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Property Taxes in Canada: Which Province Has the Highest? 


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Property taxes are taxes that property owners pay to the municipality or city. The payments are typically based on the assessed value of the property and the property tax rate set by the municipality.

In 2023, Winnipeg, Manitoba, had the highest property taxes in all of Canada, while Vancouver, British Columbia, had the lowest rate. 

In this article, we’ll discuss property taxes in Canada, how they work, the various types of taxes you pay as a Canadian homeowner, and the property taxes by province. 

How Property Tax Works in Canada

In Canada, property taxes are calculated by multiplying the assessed value of a property by the tax rate set by your municipality. Some provinces and cities add other costs to the rate you pay. 

While the factors used to calculate property taxes may differ between provinces, it typically has two components: 

  • Municipal tax rate. This is set by the municipal government and used to fund local services and infrastructure.
  • The education tax rate. Set by the provincial government, this is used to fund the public education system.

The property tax rate is set annually and determined by the municipality or government agency with authority in property taxation. A municipality can set various tax rates for different property types, including residential, multi-residential, commercial, and industrial property. 

Every municipality across Canada establishes its own annual property tax rate. Although municipalities have different methods of calculating property taxes, the basic formula used across Canada, as mentioned above, is:

Property Tax = Assessment Value x Municipal Tax Rate

When determining its property tax rate, a municipality considers various factors and data points. These are often aligned with the municipality’s budget and goals. Generally, the more services it provides or the more needs it has, the higher its tax rate to meet the demands. 

Local governments collect property taxes from residential, commercial and industrial property owners. A homeowner’s property tax bill may likewise include other fees, such as education taxes or city services.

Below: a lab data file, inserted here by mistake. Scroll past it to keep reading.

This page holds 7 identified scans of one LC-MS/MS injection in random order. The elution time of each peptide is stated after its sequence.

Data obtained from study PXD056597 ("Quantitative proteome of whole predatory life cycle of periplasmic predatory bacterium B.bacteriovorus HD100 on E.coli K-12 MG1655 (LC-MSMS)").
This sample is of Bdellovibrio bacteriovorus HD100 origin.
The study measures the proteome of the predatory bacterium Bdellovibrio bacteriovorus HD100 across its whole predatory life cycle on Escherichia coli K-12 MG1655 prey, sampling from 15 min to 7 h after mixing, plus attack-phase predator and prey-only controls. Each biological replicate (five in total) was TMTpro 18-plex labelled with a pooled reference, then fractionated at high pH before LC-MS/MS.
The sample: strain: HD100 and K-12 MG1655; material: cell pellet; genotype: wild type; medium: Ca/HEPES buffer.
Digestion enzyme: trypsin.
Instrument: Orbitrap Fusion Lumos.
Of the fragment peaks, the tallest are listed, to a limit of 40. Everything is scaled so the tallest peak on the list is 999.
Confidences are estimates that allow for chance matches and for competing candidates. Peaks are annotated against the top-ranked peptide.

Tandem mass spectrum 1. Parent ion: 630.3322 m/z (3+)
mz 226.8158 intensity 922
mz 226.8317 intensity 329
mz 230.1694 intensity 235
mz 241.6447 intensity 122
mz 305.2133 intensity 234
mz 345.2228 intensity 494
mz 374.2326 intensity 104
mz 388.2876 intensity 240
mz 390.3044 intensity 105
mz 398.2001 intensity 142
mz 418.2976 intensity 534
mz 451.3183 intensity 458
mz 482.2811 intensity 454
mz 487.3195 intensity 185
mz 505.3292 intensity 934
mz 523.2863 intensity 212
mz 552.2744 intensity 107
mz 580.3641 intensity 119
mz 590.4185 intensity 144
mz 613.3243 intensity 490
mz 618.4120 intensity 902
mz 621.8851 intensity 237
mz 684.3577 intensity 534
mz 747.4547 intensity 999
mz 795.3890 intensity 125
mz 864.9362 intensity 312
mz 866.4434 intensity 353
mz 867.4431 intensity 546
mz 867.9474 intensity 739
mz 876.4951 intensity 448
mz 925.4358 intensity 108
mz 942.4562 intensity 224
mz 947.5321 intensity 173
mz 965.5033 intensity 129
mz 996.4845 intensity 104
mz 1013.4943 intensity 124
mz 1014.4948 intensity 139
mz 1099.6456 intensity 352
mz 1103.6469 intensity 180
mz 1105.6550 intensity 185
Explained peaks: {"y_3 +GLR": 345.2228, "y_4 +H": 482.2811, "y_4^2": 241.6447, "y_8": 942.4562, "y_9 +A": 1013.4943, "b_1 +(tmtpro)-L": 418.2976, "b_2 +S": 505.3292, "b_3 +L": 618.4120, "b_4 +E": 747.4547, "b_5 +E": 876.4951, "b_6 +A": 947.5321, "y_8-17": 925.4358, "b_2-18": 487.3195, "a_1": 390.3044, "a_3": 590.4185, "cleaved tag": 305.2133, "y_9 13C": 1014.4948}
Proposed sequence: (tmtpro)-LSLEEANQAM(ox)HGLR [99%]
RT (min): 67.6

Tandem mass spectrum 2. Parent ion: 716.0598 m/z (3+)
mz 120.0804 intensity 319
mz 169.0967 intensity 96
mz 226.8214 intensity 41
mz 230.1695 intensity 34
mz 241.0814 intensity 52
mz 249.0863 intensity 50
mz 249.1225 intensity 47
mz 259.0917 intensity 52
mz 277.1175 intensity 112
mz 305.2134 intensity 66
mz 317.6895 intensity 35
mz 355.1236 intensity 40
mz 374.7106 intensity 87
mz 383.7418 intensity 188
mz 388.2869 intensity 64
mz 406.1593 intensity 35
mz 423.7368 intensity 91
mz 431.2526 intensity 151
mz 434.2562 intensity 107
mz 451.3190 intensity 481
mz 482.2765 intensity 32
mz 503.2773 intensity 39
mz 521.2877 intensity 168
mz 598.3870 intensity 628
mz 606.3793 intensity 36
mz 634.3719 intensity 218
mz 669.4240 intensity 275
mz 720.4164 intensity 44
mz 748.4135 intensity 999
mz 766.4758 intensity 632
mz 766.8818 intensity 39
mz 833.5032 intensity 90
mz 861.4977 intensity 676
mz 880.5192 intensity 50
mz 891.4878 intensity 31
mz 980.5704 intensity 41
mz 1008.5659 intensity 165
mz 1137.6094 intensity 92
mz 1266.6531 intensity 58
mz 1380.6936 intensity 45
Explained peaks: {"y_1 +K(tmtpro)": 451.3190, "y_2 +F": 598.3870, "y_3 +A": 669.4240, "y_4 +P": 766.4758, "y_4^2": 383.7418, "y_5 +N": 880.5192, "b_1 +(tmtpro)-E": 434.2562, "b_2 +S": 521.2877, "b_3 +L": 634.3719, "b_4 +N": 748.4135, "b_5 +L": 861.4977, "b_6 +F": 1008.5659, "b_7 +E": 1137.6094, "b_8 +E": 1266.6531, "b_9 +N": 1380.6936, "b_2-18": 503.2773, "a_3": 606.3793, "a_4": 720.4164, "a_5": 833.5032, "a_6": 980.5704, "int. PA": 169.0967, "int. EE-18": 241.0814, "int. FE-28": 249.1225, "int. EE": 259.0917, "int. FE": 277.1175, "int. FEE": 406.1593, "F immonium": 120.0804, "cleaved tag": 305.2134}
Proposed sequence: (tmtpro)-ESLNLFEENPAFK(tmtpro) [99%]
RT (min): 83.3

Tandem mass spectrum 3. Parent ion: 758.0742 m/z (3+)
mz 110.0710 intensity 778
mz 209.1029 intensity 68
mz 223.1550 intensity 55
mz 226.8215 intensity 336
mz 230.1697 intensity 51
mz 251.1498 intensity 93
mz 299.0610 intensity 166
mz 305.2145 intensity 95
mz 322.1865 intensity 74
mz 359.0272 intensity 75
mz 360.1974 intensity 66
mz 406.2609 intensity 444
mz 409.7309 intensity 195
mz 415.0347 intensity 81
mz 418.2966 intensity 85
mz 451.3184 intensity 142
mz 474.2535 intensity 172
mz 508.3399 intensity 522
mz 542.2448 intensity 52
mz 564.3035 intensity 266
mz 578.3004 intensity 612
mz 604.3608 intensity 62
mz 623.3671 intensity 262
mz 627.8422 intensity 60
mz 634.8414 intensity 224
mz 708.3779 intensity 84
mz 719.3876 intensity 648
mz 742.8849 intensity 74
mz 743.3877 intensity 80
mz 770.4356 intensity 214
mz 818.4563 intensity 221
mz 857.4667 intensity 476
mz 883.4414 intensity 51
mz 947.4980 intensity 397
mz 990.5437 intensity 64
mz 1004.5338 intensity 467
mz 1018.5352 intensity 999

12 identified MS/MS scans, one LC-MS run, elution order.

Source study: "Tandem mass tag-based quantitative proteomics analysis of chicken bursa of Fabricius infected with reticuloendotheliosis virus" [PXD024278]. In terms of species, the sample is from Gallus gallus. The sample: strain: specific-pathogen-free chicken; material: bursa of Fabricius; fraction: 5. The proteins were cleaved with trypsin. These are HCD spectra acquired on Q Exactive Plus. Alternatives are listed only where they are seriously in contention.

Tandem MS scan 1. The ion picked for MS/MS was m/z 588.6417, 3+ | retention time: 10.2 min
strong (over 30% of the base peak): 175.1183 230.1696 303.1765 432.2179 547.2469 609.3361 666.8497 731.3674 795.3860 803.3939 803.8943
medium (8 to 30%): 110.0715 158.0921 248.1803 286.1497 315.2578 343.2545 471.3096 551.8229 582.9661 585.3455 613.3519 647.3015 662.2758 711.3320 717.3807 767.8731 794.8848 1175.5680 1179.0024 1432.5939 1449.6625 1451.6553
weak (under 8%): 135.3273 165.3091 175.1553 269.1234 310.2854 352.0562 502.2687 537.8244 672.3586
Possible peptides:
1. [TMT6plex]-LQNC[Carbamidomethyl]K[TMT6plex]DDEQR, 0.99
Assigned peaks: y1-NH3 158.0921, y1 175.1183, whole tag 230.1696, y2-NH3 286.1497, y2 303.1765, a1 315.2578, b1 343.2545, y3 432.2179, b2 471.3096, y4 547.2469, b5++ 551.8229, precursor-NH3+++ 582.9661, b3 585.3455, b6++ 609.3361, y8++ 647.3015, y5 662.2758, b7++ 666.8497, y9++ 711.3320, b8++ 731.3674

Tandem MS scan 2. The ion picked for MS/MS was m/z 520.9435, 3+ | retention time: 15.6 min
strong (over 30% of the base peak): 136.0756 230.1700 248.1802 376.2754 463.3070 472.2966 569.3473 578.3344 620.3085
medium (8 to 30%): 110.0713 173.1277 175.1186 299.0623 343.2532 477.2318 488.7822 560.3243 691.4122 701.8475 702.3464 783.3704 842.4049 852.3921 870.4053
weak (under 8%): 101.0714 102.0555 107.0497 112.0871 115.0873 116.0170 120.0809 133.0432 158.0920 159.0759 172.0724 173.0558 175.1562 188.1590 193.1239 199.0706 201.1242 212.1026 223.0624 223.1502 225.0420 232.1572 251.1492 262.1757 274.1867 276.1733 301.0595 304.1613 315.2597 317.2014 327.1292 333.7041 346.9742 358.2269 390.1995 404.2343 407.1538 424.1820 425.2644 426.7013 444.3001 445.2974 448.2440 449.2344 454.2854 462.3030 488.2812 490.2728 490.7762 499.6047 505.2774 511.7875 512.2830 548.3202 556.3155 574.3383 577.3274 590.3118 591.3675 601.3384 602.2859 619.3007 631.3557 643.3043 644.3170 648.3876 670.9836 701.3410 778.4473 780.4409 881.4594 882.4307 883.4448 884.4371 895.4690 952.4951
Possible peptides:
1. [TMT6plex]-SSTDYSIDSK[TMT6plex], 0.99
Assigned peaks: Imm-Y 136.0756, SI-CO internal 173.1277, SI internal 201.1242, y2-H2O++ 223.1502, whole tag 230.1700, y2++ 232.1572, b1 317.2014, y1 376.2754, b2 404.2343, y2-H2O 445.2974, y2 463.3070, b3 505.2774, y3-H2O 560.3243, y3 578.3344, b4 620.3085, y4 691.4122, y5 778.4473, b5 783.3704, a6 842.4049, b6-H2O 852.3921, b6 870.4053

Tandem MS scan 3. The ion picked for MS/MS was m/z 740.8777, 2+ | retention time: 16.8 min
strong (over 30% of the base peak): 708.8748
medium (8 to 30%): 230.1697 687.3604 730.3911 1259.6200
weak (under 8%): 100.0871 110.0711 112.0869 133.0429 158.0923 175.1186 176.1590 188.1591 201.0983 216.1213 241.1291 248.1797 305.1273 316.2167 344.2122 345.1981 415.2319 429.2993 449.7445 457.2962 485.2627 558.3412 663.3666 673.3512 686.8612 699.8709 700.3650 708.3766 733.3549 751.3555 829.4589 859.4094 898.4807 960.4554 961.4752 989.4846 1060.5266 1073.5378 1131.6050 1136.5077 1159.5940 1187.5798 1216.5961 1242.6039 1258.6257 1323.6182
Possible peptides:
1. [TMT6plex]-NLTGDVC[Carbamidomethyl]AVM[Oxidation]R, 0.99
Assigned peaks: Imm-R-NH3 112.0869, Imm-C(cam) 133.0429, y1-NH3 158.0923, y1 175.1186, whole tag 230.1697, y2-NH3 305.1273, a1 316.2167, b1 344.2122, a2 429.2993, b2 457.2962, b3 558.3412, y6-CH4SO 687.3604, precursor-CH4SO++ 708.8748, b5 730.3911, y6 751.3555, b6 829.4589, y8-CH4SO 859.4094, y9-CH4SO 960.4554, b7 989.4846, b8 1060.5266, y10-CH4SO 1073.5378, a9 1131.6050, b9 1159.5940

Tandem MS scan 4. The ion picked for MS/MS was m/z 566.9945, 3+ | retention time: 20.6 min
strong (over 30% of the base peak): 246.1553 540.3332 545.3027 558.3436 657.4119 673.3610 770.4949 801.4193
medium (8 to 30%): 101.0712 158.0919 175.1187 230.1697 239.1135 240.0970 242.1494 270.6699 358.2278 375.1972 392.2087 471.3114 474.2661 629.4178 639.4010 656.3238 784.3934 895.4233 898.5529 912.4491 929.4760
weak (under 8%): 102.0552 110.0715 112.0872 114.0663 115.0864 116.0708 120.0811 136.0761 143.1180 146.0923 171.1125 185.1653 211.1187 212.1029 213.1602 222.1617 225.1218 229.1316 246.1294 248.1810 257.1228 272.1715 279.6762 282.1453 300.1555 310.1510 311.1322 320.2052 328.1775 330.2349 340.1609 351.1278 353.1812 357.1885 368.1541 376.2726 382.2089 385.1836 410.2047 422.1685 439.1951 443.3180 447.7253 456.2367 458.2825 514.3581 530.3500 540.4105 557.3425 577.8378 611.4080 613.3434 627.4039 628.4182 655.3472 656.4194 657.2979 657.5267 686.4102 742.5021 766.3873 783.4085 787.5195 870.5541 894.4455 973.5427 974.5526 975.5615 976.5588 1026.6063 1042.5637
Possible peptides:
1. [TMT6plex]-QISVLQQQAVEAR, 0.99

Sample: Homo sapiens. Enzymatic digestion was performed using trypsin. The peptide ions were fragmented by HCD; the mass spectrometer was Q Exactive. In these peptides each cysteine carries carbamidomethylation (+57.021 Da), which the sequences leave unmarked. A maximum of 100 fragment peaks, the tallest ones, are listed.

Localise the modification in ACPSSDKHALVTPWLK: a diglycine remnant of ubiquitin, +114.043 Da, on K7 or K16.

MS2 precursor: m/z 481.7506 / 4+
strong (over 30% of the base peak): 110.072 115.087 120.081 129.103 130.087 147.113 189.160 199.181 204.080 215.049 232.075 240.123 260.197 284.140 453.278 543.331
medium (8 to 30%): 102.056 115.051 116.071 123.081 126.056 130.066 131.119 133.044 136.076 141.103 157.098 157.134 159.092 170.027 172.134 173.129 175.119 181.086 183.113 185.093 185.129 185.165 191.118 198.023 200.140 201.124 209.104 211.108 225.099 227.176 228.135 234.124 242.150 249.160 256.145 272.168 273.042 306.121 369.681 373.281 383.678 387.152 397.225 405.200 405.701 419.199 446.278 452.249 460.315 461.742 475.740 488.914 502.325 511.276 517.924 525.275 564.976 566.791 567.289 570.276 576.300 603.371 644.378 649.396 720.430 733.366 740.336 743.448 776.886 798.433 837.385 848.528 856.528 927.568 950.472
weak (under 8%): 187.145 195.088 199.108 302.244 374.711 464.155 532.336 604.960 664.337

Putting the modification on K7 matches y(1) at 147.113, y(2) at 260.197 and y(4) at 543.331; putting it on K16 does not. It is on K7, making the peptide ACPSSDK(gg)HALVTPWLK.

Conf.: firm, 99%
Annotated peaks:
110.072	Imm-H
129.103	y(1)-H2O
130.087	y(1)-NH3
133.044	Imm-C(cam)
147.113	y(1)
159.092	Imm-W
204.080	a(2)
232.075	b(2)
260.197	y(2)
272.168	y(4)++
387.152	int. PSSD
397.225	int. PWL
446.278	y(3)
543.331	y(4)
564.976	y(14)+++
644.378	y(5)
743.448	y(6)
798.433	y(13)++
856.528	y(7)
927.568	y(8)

Property taxes are normally paid annually, with each municipality having its own set of guidelines for payment. Homeowners can pay their property taxes annually, semi-annually, or monthly, depending on the options their municipality offers.

What Property Taxes Pay For

Municipalities and local governments collect property taxes to fund a broad range of services and infrastructure. The most common areas that property taxes pay for in Canada are as follows:

  • Local government services. These include police and fire protection, public transit, waste management and recycling, emergency services, libraries and communication centres, road maintenance, street lighting, and parks and recreation facilities. 
  • Education. Most provinces allot a portion of property taxes to fund their local public education system, including elementary and secondary schools. 
  • Social services. Many municipalities also use property taxes to support their social initiatives and services, including affordable housing programs, youth and senior services, community care, and homelessness prevention programs.
  • Community Planning and Development. This covers building inspections and permits, zoning regulations, economic development programs, and environmental protection.

These Are the Taxes You Pay As a Homeowner

If you’re a homeowner in Canada, you may be subject to various types of taxes apart from property taxes. These include the following:

  • Goods and Services Tax (GST) or Harmonized Sales Tax (HST). Buying a home or building a new one in Canada requires paying the federal GST. You also need to pay HST if you reside in a province that requires it.